Footnotes

Footnote 6

 Analysis by decade including the full 2000s dataset was completed for Canadian Biodiversity: Ecosystem Status and Trends 2010 (Federal, Provincial and Territorial Governments of Canada, 2010). Results confirm the decline.

Return to footnote 6 referrer

Return to Table of Contents

Ecozone Trends

 


Boreal Shield

Fires within the Boreal Shield Ecozone+ are characterized as intense crown fires (Amiro et al., 2004; Beverly and Martell, 2005) that are moderate in severity compared to the other ecozones+ (Burton et al., 2008). These types of fires are important to many boreal tree species, such as like Jack pine (Picea banksiana) and black spruce (Picea mariana (Mill.) B.S.P.) that require fire to initiate seedling germination. These and other boreal species require periodic, intense stand replacing fires, which have historically resulted in large areas burned (Bergeron et al., 2001; de Groot et al., 2003). Even within an area where most fires are actively suppressed, the Boreal Shield is consistently the largest contributor to the total area burned in Canada. The long-term annual area burned for this ecozone+ is 6,467 km², which is 37% of the area burned in Canada (see Table 1 on page 5 and Figure 3 on page 7). Similar to trends at the national scale, there is large variability in area burned from year to year (Figure 5). The most extreme year was in 1989 when almost 28,000 km² burned, compared to low years when area burned was less than 1,000 km² (for example, 1982).

Figure 5. Annual area burned by large fires for the Boreal Shield, 1959-2007.

Source: data from 1959-1994 are from the large fire database; data from 1995-2007 are derived from remote sensing.

Long Description for Figure 5

This bar graph shows the annual area burned by large fires for the Boreal Shield from 1959 to 2007. There is large variability in area burned from year to year. The most extreme year was in 1989 when almost 28,000 km2 burned, compared to low years when area burned was less than 1,000 km2 (for example, 1982).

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Fire frequency in the Boreal Shield Ecozone+, represented by the percent annual forested area burned, is not the largest in the country. At 0.49% of the forested area of the ecozone+, the Boreal Shield Ecozone+ burns less frequently than the Taiga Plains (0.71%) and Taiga Shield (0.77%) (See Table 1 on page 5). This lower percent area burned may be related to higher levels of fire protection in the Boreal Shield, especially in the southern part of the ecozone+ or alternatively it may be related to the regional variability in fire weather conditions (Girardin and Wotton, 2009). Approximately 64% of the Boreal Shield is protected through suppression efforts compared to 20% of the Taiga Plains and 2% of the Taiga Shield (Parisien et al., 2006).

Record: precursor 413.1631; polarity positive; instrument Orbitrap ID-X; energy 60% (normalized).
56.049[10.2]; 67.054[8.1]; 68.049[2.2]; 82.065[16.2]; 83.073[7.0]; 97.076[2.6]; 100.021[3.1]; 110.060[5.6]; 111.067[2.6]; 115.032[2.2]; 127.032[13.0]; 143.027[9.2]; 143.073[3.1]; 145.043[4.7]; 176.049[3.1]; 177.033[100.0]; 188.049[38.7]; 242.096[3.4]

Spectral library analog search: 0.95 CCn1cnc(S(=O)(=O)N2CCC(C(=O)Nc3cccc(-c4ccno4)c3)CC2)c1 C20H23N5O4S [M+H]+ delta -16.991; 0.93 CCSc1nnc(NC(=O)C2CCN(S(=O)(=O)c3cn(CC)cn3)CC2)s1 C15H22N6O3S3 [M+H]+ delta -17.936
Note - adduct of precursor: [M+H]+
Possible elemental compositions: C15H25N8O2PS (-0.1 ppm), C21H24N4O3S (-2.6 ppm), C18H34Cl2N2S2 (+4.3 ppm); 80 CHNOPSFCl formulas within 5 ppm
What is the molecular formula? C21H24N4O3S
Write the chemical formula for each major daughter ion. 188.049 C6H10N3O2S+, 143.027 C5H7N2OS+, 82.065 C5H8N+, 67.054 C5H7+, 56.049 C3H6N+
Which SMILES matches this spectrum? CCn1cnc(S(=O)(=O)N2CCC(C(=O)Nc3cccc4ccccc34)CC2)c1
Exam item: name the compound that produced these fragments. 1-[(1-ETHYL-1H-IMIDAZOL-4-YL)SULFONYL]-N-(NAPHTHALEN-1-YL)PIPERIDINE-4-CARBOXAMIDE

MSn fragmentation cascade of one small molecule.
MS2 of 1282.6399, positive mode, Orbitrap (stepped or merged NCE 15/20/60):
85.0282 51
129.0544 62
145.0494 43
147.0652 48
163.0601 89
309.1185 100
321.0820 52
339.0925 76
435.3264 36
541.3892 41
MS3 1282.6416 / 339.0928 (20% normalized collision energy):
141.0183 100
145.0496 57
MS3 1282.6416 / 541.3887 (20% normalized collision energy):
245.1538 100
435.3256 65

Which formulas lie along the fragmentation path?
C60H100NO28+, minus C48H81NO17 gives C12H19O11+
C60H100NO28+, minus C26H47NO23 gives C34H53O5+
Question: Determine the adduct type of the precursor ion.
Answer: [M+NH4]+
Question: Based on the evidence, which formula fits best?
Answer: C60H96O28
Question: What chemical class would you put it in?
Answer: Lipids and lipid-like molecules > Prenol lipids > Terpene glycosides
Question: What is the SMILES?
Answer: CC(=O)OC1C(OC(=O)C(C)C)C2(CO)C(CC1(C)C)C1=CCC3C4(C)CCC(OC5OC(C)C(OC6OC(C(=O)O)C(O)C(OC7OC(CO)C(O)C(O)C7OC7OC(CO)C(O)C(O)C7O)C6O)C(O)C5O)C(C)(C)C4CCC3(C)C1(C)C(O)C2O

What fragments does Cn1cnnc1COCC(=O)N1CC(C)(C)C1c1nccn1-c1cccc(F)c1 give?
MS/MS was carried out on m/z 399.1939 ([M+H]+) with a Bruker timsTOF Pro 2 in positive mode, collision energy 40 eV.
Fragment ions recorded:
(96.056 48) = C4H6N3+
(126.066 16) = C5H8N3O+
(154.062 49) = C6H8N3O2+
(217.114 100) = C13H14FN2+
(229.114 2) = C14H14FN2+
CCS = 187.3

The Boreal Shield, the largest of the ecozones+, has two distinct fire regimes. For this reason, most fire analyses divide it into east and west components (Stocks et al., 2003; Beverly and Martell, 2005; Flannigan et al., 2005; Kasischke and Turetsky, 2006; Parisien et al., 2006; Burton et al., 2008; Flannigan et al., 2009). The line of division is just east of Lake Nipigon in northwestern Ontario. Stocks et al. (2003) calculated the percent annual area burned for the Boreal Shield west and Boreal Shield east separately using the large fire database data and found that the Boreal Shield west is within the same range for percent annual forested area burned as the Taiga ecozones+ (0.60 to 0.80%), compared to the Boreal Shield east, which is significantly lower (0.00 to 0.20%). Stocks et al. (2003) analysis included the Newfoundland Boreal in Boreal Shield east.

The difference in fire regime across the Boreal Shield is attributed to more severe fire weather, such as longer dry spells and lack of precipitation, in the Boreal Shield west (Beverly and Martell, 2005; Girardin and Wotton, 2009), as well as a higher ratio of conifer to deciduous species in the Boreal Shield east (Parisien et al., 2006; Amiro et al., 2009). Another contributing factor is that a greater percent area of the Boreal Shield east is protected by suppression efforts compared to the Boreal Shield west (70 and 54% respectively) due to greater human population in eastern Ontario and Western Quebec. The end result is a lower average annual area burned in the Boreal Shield east (772 km²) compared to the Boreal Shield west (5,147 km²) (Parisien et al., 2006). This decreased fire frequency in the Boreal Shield east has resulted in longer fire cycles that have led to an increased proportion of uneven-aged old growth forests, characterized by more shade tolerant, less fire prone species, such as balsam fir (Abies balsamea (L.) Mill), compared with the Boreal Shield west (Bergeron et al., 2001; de Groot et al., 2003).